There are envelope generators and resonant filters which allow you to shape the sound of the slices. MIDI sequences can be extracted from REX files and imported into Sonar by simply dragging and dropping from RXP, allowing for more flexible editing of patterns and phrases. This is a nice touch, and it works well. If you're not interested in working with sliced loops, RXP probably won't be of much interest to you. If you are, on the other hand, it could prove to be a useful addition.
Moving from instruments to effects, for me one of the highlights of Sonar 5 is the new Perfect Space convolution reverb. Convolution reverbs work by capturing the reverberant properties of a space in an 'impulse response' file. An impulse response is typically just a standard WAV-format audio file, often created by firing a starting pistol in the desired location and recording the resulting sound.
A convolution reverb processor uses the data in an impulse response file to calculate what kind of reverberation happens in a particular space, and employs some frightening mathematics to apply the reverberant characteristics stored in the impulse response to incoming audio signals. Native convolution reverb plug-ins have been growing in popularity ever since Altiverb first appeared for the Mac a few years ago, and many Sonar fans will no doubt be delighted by the arrival of Perfect Space.
In practice, it's not a difficult effect to use. You simply insert the plug-in in a track or buss, load an impulse response file (a good selection is included, and more are available from www.noisevault.com), and away you go. The quality of the reverb is immediately impressive, and the supplied impulse responses cover all the required bases from the conventional ('Blues club', 'chapel') to the bizarre (springs, bathrooms, maracas). At their best, the 'real' room sounds really do sound, well, real. The more unusual impulses can also yield some interesting effects — although for my money it's the realism of the rooms and halls that's most impressive.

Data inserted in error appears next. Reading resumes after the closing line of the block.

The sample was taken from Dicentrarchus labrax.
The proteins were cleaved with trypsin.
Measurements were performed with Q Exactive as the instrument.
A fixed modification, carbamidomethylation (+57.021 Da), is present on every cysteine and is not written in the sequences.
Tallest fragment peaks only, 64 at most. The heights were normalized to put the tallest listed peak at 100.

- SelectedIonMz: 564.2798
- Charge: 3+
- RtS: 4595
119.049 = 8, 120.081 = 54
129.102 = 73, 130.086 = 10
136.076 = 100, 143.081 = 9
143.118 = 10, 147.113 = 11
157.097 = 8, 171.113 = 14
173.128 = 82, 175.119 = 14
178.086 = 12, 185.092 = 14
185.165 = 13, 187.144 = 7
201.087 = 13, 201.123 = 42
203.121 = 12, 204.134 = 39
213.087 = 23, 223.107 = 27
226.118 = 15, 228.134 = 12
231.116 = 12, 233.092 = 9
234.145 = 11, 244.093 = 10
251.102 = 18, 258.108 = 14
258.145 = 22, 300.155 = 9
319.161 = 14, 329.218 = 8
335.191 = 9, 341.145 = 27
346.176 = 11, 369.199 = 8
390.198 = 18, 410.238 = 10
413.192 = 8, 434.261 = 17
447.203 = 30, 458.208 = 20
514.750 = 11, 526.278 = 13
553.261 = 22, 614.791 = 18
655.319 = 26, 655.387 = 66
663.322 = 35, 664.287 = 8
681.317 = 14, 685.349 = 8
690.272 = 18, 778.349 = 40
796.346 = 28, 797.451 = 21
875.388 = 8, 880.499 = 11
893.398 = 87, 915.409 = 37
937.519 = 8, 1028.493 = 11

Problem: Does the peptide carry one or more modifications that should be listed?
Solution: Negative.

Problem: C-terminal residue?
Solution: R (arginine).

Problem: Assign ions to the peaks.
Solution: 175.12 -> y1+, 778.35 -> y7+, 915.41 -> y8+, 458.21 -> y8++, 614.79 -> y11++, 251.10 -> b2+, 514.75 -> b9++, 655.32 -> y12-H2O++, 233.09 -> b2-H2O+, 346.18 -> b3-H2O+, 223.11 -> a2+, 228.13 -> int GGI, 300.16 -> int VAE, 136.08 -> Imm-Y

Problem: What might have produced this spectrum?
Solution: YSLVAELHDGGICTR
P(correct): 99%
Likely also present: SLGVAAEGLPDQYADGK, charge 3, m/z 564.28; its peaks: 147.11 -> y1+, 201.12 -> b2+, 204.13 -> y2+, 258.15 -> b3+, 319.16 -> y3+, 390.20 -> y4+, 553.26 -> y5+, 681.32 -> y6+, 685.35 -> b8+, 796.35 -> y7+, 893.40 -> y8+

You can tweak the wet/dry balance of the effect, adjust the length and offset of the impulse response, or even reverse it. More complex edits are possible by enabling and tweaking one or more envelopes on the impulse. There are envelopes for volume, width, pan, low- and high-pass filtering, and EQ. These are non-destructive, in that they only affect the loaded impulse data, not the underlying file. A fairly mind-boggling variety of different effects can be produced once you begin experimenting like this — and that's before you start downloading new impulses, or creating your own.
One other parameter worth mentioning here is the global latency control which sets the internal processing delay, in samples. Convolution reverbs, as a breed, tend to make a fairly substantial dent in your CPU power, and Perfect Space is no exception. Longer latencies reduce the CPU hit at the price of making the plug-in less usable during tracking. The lowest available latency is 64 samples (1.5ms at 44.1kHz), which is certainly snappy enough for real-time use. You wouldn't want too many instances open at this setting, though, as the processor load is considerable. Sonar's Freeze Track function (which automatically creates a bounced track with effects applied) could come in handy here!